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Friday, October 31, 2014

Milo Baughman

I started this blog September 6, 2010. Some of you have been readers since the beginning. Others have come on board later. From now through the end of the month, I'm going to be on a short blogging break. Not only am I in the middle of a big volunteer project, I'm also trying to help get the new store open, so I've decided share some of my favorite posts from the past four years. I'll throw in a few new photos for you longtime supporters who read the posts when they were first published.

(First posted 11/16/2010)

After studying architecture and product design at the Art Center School of Los Angeles and the California School of the Arts, Milo Baughman (1923-2003) took a job with the Frank Brothers department store as a salesman and a window dresser. On the side, he became involved with the influential publication Furniture Forum.

Glenn of California hired Baughman to design a new collection. Working mainly with walnut, Formica and wrought iron, Baughman created simple, understated pieces; many were conceived as space dividers, functioning admirably in the open plan interiors characteristic of the California Modern style.

In addition to Glenn of California, Baughman designed for a number of furniture companies starting in the mid-1940s until his death, including Mode Furniture, The Inco Company, Pacific Iron, Murray Furniture of Winchendon, Arch Gordon, Design Institute America, George Kovacs, Directional, Henredon and Drexel, among others. He is most famous, however, for his longtime association with Thayer Coggin of High Point, North Carolina.

After briefly running his own workshop, Baughman began a long association in 1953 with Thayer Coggin, a North Carolina furniture company that lasted until his death in 2003. His stylish furniture proved very popular with middle class consumers, and he quickly became a household name. Among his noteworthy designs for the company are the 820-400 chaise (1954) and the leather and chrome 951-103 arm chair (1962).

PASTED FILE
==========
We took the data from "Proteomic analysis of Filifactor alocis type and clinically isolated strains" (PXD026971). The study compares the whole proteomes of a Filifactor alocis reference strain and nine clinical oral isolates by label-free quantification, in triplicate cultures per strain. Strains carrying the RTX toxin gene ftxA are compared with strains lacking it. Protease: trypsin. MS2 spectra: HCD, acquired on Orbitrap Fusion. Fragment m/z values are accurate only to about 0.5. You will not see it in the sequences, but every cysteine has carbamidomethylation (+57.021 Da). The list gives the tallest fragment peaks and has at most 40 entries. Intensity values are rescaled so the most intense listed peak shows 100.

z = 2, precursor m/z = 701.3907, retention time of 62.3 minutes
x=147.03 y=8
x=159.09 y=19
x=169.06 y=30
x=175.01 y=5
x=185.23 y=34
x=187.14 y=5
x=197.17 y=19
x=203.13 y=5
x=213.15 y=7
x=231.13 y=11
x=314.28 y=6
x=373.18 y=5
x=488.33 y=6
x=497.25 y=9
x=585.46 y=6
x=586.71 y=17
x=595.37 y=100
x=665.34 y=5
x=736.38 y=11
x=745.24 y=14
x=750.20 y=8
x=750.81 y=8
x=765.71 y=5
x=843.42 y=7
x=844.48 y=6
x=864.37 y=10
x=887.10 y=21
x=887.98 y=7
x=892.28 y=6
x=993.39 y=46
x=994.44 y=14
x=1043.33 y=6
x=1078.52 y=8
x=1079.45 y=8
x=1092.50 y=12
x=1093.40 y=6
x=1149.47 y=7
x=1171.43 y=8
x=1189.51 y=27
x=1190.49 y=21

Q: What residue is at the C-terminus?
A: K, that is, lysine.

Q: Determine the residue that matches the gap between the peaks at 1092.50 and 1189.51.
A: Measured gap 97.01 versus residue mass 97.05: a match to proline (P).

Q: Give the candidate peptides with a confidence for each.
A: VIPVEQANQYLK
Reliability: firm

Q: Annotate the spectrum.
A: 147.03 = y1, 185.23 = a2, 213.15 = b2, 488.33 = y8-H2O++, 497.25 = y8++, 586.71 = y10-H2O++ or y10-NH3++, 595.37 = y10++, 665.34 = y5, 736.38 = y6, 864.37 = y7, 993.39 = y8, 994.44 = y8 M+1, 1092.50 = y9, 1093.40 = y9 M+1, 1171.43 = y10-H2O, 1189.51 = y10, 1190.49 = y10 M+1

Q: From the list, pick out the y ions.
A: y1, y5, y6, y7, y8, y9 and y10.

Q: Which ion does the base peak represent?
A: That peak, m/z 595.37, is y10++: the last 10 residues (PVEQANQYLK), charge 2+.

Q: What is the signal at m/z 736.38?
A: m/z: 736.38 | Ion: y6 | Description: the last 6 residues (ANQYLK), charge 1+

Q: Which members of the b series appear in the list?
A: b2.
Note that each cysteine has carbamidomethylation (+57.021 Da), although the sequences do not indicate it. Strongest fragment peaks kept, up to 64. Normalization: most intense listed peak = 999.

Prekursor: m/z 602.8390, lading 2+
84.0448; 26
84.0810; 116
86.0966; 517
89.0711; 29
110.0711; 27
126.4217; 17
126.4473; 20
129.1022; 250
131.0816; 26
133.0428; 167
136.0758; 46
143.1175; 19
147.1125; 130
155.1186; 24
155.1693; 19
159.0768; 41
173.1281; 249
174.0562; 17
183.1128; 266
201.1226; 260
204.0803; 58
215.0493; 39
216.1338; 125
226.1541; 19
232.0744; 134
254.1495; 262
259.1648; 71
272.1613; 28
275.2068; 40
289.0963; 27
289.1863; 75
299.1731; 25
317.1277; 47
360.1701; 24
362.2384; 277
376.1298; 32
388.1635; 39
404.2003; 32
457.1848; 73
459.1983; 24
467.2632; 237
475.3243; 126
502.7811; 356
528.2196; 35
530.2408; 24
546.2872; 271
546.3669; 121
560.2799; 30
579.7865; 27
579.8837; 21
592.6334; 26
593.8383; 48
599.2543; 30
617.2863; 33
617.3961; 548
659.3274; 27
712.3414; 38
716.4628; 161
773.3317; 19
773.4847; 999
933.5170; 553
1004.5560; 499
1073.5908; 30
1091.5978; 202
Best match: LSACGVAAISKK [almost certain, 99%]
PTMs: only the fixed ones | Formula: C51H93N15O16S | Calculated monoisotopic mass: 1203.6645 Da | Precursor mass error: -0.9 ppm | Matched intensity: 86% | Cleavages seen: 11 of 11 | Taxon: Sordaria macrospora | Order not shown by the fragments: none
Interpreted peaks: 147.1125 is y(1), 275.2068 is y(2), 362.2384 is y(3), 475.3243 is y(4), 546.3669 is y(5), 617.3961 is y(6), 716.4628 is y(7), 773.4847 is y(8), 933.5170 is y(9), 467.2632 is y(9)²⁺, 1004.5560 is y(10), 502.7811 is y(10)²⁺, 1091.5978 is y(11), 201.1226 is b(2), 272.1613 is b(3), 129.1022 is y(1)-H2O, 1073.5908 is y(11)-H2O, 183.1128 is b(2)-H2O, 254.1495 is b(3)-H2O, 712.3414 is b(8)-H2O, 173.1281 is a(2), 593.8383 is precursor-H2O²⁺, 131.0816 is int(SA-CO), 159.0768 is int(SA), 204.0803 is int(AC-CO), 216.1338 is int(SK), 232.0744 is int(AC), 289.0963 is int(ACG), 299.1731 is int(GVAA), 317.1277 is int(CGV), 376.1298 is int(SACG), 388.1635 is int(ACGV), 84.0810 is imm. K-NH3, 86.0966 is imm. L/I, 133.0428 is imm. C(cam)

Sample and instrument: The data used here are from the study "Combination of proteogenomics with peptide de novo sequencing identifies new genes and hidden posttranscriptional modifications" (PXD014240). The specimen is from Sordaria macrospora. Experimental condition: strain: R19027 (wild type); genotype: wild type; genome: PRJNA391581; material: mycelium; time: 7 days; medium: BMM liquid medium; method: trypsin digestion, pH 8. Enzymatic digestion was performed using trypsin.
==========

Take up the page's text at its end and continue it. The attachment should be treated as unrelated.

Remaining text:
In 1969 he was invited by Brigham Young University to establish a Department of Environmental Design, where he continued as chairman and adjunct professor for several years, while continuing his design business. He moved to Virginia for twelve  years and later returned to BYU as a senior lecturer. He also lectured over the years at the Rhode Island School of Design, the Univertity of Wisconsin-Madison and the University of Tennessee.

Baughman’s work was included in the Whitney Museums 1985 exhibit High Styles: Twentieth Century American Design. In recognition of his monumental impact on American taste, Baughman was inducted into the Furniture Designers Hall of Fame in 1987.

From, and

Desk for Glenn of California, 1949

Scoop chairs for Glenn of California, 1952

Credenza for Glenn of California, 1950s

Scoop chair for Glenn of California, 1952

Drexel Perspective sideboard, 1952

Lounge chair and ottoman for Thayer Coggin, 1950s

951-103 arm chair for Thayer Coggin, 1962

Sculpted chaise for Thayer Coggin, 1970

Recliner for Thayer Coggin, 1960s

Sectional and tables for Thayer Coggin, 1960s

Lazy susan coffee table for Thayer Coggin, 1960s
Groovy Treasures (Antique Gallerry), Lewisville, TX

Update (10/31/14): After hearing countless debates about the pronunciation of Baughman's name, I contacted Brigham Young University and Thayer Coggin some time ago for a definitive answer. The jury is in (and a well qualified one, at that). The correct pronunciation is MY-low BOFF-man.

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